Word to avoid: Bailout

Antelope Valley Press (Sunday) - - Opinion -

There’s one word Gov. Gavin New­som has as­sid­u­ously avoided in the days since he pro­posed a new $30.5 bil­lion Wild­fire Fund that would help the state’s big pri­vately-owned util­i­ties pay off dam­age claims from for­est and brush fires their lines have sparked or helped to cause: Bailout.

This fund would shore up util­ity fi­nances as they face tens of bil­lions of dol­lars in po­ten­tial judg­ments from law­suits that fol­lowed fires they ad­mit­tedly helped cause via neg­li­gence dur­ing 2017 and 2018.

Un­der pres­sure from Wall Street in­vest­ment firms, New­som pro­posed that util­ity cus­tomers (of­ten eu­phemisti­cally called “ratepay­ers”) and util­ity share­hold­ers share the costs. The leg­isla­tive form of New­som’s plan makes it clear cus­tomers would be stuck with at least half the costs of util­ity neg­li­gence.

This bill, AB 1054, co-spon­sored by Demo­cratic As­sem­bly mem­bers Chris Holden of Pasadena, Au­tumn Burke of In­gle­wood and Repub­li­can Chad Mayes of Yucca Val­ley, places the bur­den of prov­ing util­i­ties acted pru­dently on the con­sumers, re­vers­ing many decades of prece­dent.

There’s an unasked, unan­swered ques­tion here, ig­nored largely be­cause of the sheer power of the util­ity lobby and its fi­nan­cial al­lies, all of whom could lose big bucks if other util­i­ties fol­low Pa­cific Gas & Elec­tric Co. into bank­ruptcy: Why should cus­tomers/ratepay­ers foot any bills when they did noth­ing to cause these fires?

It’s a fact that cus­tomers’ monthly bills for decades in­cluded money ear­marked for util­ity main­te­nance. That tab came to more than $6 bil­lion over al­most 50 years be­fore the lat­est spate of big blazes.

State and fed­eral reg­u­la­tors never tracked what the com­pa­nies did with most of that money. As a re­sult, Cal­i­for­nia saw the fa­tal San Bruno nat­u­ral gas line ex­plo­sion in 2010 and huge amounts of veg­e­ta­tion sit­ting on or near power lines be­fore the start of the state’s largest and most costly fires ever dur­ing 2017-18.

If much of the main­te­nance money went to ex­ec­u­tive bonuses and other op­tional items, an­other ques­tion arises: Do these ir­re­spon­si­ble mo­nop­oly com­pa­nies de­serve to sur­vive?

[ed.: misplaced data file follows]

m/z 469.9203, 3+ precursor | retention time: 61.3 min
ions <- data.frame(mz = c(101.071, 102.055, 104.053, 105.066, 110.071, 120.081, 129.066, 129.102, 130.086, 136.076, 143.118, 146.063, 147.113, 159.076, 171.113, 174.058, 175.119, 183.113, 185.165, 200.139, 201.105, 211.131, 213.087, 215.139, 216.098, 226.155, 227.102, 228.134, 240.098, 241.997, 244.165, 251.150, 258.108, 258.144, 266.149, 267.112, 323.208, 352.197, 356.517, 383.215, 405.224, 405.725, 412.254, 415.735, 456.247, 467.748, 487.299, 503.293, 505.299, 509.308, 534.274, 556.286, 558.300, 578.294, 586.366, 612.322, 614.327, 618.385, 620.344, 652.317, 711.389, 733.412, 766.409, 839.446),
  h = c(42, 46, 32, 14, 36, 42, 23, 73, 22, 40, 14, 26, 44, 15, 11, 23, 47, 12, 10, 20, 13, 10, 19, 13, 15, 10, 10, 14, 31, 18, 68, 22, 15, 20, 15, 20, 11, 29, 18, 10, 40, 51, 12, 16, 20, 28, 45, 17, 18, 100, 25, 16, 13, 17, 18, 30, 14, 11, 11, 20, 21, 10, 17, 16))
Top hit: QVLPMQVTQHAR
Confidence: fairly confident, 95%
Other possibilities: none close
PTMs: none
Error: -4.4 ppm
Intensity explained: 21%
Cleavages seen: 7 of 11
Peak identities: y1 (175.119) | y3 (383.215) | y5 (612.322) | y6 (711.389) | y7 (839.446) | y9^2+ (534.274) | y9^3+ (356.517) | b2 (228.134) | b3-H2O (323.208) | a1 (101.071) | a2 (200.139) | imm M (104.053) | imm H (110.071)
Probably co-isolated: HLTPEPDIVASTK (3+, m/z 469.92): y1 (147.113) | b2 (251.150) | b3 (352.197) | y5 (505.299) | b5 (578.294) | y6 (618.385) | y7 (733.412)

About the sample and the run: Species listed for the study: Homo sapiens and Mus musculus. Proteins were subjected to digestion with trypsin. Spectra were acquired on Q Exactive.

For sure, there are other ways PG&E, for one ex­am­ple, could raise what­ever money it needs to pay off up­com­ing neg­li­gence judg­ments. Here’s one: sell off its nat­u­ral gas di­vi­sion and some of its elec­tric as­sets.

This could pro­duce many bil­lions of dol­lars, ex­act amounts de­pend­ing on how many as­sets are sold.

AB 1054 con­tem­plates none of that. It would keep the same com­pa­nies that dam­aged thou­sands of lives in busi­ness. And New­som asked that his

Wild­fire Fund plan be rushed through in a mat­ter of a few weeks, urg­ing pas­sage by July 12.

“It’s a mas­sive hi­jack­ing of the state of Cal­i­for­nia,” says Michael Aguirre, for­mer city at­tor­ney of San Diego.

New­som’s ra­tio­nale: “Fi­nan­cially un­sta­ble elec­tri­cal util­i­ties will put wild­fire vic­tims in jeop­ardy and cause Cal­i­for­nia fam­i­lies to see their elec­tri­cal bills sky­rocket,” he said, par­rot­ing the util­ity line. No won­der PG&E stock rose sharply after re­lease of his plan.

But would there be so much as a glitch if War­ren Buf­fett’s Ore­gon-based Port­land Gen­eral Elec­tric took over gas oper­a­tions in North­ern Cal­i­for­nia? Even the com­pany ini­tials would be the same. And what if the state’s pub­licly-owned Com­mu­nity Choice Ag­gre­ga­tion elec­tric out­fits bought up PG&E dams and power lines? Why would that cause ser­vice prob­lems?

Mean­while, New­som clev­erly de­vised his plan so cus­tomers res­cu­ing the un­de­serv­ing util­i­ties would barely no­tice their new pay­ments. He would con­tinue a cur­rent $30 per year fee that was about to ex­pire. Bills wouldn’t change un­til after the next huge fire piles on even more claims. Busi­ness as usual would con­tinue at com­pa­nies that spent many years mis­man­ag­ing safety oper­a­tions.

The gov­er­nor also wants util­i­ties to de­velop safety plans to be OK’d by the state Pub­lic Util­i­ties Com­mis­sion. Never mind the PUC’s long his­tory of kow­tow­ing to util­i­ties, fa­vor­ing them over their cus­tomers/ratepay­ers.

How could con­sumers be sure the new safety plans would be worth the pa­per they’re printed on? This is the same PUC that has long ducked its own safety re­spon­si­bil­i­ties by hir­ing far too few in­spec­tors to check all power and gas lines.

So New­som’s fund can only be de­scribed with the one word he badly wants to avoid: bailout.

Email Thomas Elias at [email protected]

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